NEW YORK ( TheStreet) -- Bank stocks have been on a roll since October of last year. That suggests fourth-quarter earnings, which kick off Friday with JPMorgan Chase ( JPM) will get closer scrutiny than they have for some time.

Goldman Sachs analysts argue that the newfound bullishness appears to be driven more by a positive macro outlook than issues specific to bank earnings. The analysts point out that consensus earnings estimates in the quarter "have been relatively neutral."

Certainly merger and acquisition activity, something we won't address in this report, has been a contributor to sector bullishness, particularly on weaker names perceived to be ripe for a takeover.

Take Synovus Financial ( SNV), for example, a frequently talked about acquisition candidate, up 36% since the start of December. That compares to a gain of 17% for SPDR KBW Regional Banking ( KRE) an exchange traded fund that tracks regional banks, and 14% Hudson City Bancorp ( HCBK), a conservative lender thought to be a more likely acquirer than a target.

When it comes to individual bank performance, however, there is reason for caution, according to the view of Goldman's analysts.

"Expectations appear to be elevated heading into 4Q earnings, with investors hoping for further clarity on mortgage put-backs, signs of loan growth expected to reemerge, continued credit improvement and updated capital deployment plans," Goldman analysts Richard Ramsden, Ryan Nash and Daniel Paris wrote in a recent research report. They highlighted JPMorgan Chase ( JPM), Bank of America ( BAC)and Citigroup ( C) as their top picks going into fourth quarter earnings.

Deutsche Bank analysts appear somewhat more bullish, on the other hand. They expect 10 of the 18 banks they follow to beat expectations, partly because they see credit improving faster than many analysts expect, and partly because they believe the bar has generally been set too low.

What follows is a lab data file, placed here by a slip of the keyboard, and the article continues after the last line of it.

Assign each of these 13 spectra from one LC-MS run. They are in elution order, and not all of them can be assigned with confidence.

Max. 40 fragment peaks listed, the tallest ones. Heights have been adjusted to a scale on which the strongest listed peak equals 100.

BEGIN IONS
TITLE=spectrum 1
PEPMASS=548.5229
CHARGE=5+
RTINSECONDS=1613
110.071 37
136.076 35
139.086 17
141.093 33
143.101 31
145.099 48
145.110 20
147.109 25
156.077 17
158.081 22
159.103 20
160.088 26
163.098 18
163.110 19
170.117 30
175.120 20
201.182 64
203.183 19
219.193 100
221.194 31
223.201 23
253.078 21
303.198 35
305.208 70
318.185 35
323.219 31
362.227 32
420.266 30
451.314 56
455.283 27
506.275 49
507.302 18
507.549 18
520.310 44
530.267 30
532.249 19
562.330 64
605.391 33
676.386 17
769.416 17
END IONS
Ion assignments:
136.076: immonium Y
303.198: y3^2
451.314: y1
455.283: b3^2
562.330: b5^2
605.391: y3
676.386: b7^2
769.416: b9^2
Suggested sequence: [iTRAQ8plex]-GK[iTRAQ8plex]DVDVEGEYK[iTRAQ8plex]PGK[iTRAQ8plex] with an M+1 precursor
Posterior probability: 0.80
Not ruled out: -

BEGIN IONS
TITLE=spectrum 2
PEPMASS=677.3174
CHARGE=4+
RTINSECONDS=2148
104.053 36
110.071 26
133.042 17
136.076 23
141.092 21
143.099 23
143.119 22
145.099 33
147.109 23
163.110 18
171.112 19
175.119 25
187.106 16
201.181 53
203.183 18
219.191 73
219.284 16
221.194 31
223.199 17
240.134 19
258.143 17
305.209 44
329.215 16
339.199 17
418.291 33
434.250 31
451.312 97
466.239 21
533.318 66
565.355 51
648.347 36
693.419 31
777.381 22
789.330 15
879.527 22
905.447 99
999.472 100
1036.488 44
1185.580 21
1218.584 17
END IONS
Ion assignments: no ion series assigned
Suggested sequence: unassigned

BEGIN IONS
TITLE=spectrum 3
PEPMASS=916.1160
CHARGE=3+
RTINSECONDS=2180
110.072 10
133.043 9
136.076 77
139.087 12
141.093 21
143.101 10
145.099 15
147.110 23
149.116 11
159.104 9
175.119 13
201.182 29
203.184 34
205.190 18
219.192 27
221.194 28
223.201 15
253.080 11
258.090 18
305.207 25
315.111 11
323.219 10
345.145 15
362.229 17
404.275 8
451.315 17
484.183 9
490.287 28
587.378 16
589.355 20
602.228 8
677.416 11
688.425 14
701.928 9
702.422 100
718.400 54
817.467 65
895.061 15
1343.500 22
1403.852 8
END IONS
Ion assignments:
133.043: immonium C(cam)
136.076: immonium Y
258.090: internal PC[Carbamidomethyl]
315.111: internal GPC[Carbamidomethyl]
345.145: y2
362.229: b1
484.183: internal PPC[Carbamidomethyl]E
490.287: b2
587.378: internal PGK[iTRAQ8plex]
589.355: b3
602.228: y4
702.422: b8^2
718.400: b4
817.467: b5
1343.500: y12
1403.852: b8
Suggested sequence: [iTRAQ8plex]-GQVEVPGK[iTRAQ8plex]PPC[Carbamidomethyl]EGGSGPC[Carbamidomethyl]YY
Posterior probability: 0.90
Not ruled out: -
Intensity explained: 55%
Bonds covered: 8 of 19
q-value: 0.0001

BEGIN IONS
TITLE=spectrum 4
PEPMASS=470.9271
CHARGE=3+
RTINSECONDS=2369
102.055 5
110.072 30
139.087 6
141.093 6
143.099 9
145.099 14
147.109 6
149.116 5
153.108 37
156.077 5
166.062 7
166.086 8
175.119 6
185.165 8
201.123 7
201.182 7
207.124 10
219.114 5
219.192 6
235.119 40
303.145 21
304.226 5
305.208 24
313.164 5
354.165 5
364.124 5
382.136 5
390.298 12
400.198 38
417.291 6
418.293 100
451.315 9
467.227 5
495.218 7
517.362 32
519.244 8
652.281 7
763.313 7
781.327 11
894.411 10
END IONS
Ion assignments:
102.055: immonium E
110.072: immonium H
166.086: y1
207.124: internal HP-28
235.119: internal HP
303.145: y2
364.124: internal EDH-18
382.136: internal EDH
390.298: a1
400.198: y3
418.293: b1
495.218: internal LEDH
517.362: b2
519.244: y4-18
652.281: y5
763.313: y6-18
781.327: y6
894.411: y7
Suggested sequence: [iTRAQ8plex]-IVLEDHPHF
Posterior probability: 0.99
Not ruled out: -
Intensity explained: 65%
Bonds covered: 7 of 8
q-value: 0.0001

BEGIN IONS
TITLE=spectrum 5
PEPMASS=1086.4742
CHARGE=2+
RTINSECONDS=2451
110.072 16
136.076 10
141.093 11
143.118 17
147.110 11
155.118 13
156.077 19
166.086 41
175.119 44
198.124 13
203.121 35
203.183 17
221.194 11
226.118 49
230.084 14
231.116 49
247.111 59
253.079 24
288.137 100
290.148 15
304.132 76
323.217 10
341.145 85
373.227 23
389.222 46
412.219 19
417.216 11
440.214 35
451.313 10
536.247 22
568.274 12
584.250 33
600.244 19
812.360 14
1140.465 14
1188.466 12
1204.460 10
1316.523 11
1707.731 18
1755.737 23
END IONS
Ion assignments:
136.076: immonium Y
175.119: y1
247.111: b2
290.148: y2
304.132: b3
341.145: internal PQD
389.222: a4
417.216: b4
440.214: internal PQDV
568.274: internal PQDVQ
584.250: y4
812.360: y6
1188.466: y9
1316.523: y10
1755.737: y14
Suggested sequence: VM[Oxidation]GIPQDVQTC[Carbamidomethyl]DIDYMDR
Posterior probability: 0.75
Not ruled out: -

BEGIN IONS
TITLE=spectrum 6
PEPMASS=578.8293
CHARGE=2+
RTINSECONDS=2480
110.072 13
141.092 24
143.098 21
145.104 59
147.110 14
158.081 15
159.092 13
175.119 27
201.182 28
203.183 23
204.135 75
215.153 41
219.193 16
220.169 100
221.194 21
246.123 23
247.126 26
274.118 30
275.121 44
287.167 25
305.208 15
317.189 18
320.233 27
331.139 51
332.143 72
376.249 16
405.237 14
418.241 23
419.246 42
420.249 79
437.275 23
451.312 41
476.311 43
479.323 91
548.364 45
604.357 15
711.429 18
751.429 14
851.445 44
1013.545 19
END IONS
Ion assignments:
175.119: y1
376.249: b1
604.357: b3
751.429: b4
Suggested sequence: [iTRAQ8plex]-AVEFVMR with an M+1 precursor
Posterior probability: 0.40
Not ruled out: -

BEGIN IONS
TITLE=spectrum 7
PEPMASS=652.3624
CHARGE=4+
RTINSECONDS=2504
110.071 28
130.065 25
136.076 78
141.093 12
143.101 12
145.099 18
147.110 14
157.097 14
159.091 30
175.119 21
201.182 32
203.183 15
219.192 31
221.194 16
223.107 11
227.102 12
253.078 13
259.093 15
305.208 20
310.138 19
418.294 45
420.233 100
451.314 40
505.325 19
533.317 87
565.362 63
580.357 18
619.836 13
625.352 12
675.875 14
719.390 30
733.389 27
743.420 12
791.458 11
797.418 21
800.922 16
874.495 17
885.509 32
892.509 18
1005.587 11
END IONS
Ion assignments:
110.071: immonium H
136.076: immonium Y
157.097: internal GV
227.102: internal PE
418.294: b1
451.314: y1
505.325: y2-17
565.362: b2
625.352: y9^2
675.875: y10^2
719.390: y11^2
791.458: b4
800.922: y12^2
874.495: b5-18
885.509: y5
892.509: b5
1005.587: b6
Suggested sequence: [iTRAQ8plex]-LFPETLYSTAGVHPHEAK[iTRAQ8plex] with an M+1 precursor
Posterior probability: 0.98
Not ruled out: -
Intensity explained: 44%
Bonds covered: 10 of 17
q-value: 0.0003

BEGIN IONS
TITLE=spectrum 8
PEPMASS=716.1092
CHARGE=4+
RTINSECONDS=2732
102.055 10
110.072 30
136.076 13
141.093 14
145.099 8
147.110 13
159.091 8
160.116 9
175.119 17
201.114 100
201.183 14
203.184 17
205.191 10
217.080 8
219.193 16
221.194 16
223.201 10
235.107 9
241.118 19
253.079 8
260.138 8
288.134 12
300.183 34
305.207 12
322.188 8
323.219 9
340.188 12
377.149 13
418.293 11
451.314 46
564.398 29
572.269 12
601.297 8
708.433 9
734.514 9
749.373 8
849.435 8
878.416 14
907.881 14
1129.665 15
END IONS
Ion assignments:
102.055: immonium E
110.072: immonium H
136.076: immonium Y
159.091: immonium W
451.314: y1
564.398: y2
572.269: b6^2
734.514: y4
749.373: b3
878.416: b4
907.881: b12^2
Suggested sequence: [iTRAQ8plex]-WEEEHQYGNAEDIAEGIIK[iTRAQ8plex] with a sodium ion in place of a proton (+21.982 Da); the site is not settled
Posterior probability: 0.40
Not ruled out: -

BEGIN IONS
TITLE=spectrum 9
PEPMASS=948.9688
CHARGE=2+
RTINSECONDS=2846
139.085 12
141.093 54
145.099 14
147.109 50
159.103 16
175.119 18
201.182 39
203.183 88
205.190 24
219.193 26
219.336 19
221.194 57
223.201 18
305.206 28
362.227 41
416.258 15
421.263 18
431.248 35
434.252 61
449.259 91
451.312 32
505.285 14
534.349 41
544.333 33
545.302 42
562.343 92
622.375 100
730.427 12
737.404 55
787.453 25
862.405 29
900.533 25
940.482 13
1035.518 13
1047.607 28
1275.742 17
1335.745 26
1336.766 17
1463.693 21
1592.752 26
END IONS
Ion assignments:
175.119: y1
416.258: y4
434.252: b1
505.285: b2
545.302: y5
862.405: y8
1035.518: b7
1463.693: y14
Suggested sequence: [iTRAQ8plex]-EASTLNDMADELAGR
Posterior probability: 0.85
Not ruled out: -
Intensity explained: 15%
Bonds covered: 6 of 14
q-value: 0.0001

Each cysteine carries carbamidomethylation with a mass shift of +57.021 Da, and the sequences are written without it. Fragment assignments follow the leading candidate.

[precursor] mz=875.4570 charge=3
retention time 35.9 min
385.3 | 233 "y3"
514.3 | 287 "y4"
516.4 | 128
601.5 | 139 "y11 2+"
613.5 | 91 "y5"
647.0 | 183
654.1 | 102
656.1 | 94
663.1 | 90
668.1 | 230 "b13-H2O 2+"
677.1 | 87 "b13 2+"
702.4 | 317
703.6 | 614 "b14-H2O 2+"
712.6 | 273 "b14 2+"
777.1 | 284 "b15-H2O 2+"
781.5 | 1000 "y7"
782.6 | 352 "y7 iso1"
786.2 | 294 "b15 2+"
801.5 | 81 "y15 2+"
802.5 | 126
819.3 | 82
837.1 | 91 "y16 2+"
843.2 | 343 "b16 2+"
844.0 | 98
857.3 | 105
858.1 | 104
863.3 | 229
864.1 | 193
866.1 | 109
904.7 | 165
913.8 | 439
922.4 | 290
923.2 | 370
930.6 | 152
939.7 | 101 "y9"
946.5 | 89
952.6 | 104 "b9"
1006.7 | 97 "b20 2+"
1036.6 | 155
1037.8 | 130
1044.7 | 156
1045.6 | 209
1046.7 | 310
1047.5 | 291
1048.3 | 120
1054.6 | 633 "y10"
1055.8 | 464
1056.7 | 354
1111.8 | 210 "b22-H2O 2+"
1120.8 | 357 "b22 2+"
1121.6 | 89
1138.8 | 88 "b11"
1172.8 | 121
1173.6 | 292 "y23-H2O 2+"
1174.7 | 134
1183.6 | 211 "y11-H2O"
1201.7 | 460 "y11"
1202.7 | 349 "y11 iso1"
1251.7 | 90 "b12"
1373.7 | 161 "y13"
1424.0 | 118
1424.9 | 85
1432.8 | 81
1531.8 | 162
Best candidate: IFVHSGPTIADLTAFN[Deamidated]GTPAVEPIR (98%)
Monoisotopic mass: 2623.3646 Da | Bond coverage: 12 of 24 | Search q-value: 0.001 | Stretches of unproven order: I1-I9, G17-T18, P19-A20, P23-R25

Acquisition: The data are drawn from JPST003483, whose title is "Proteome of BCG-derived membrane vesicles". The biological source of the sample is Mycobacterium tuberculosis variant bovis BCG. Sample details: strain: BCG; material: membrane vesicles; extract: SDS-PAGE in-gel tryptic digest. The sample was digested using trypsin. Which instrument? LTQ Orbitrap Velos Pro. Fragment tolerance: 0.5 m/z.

In a Jan. 4 report, Deutsche Bank highlighted Fifth Third Bancorp ( FITB), BB&T Corp. ( BBT), Hancock Bancorp ( HBAN), JPMorgan, Citigroup and SunTrust Banks ( STI) as companies where they see the biggest "potential for upside surprises, though they list their top picks as JPMorgan, Wells Fargo ( WFC) and TCF Financial Corp. ( TCB).

"Primary downside industry risks include declines in real estate prices and economic weakness. Upside risks include a faster-than-expected economic recovery, rising home prices and a more favorable political landscape," Deutsche's analysts wrote in their report.

Here's a breakdown of five key issues to watch out for as the banks report their numbers.

5. Fixed income Trading

It has been a long, prosperous run for bank fixed income departments, but there are clear signs of a shift. Even Pacific Investment Management Co., the world's largest bond manager, has been talking about this issue while moving to launch equity-oriented products.

The simple issue for banks that sell fixed income products is that interest rates have very little room to drop further, and plenty of room to rise.

Goldman Sachs is emblematic of the issue. The above chart of Goldman Sachs revenues shows that Sandler O'Neill analyst Jeff Harte expects a slight revenue drop in the fourth quarter for core fixed income trading. Goldman's own analysts are predicting the drop across the board for big banks, though they expect it to be offset somewhat by a rise in equities. Still, fixed income trading is typically the biggest contributor to most banks' revenues.

How they will replace this remains to be seen. Worse-than-expected weakness in this area for Goldman or any other big bank could give investors a scare.

4. Dividends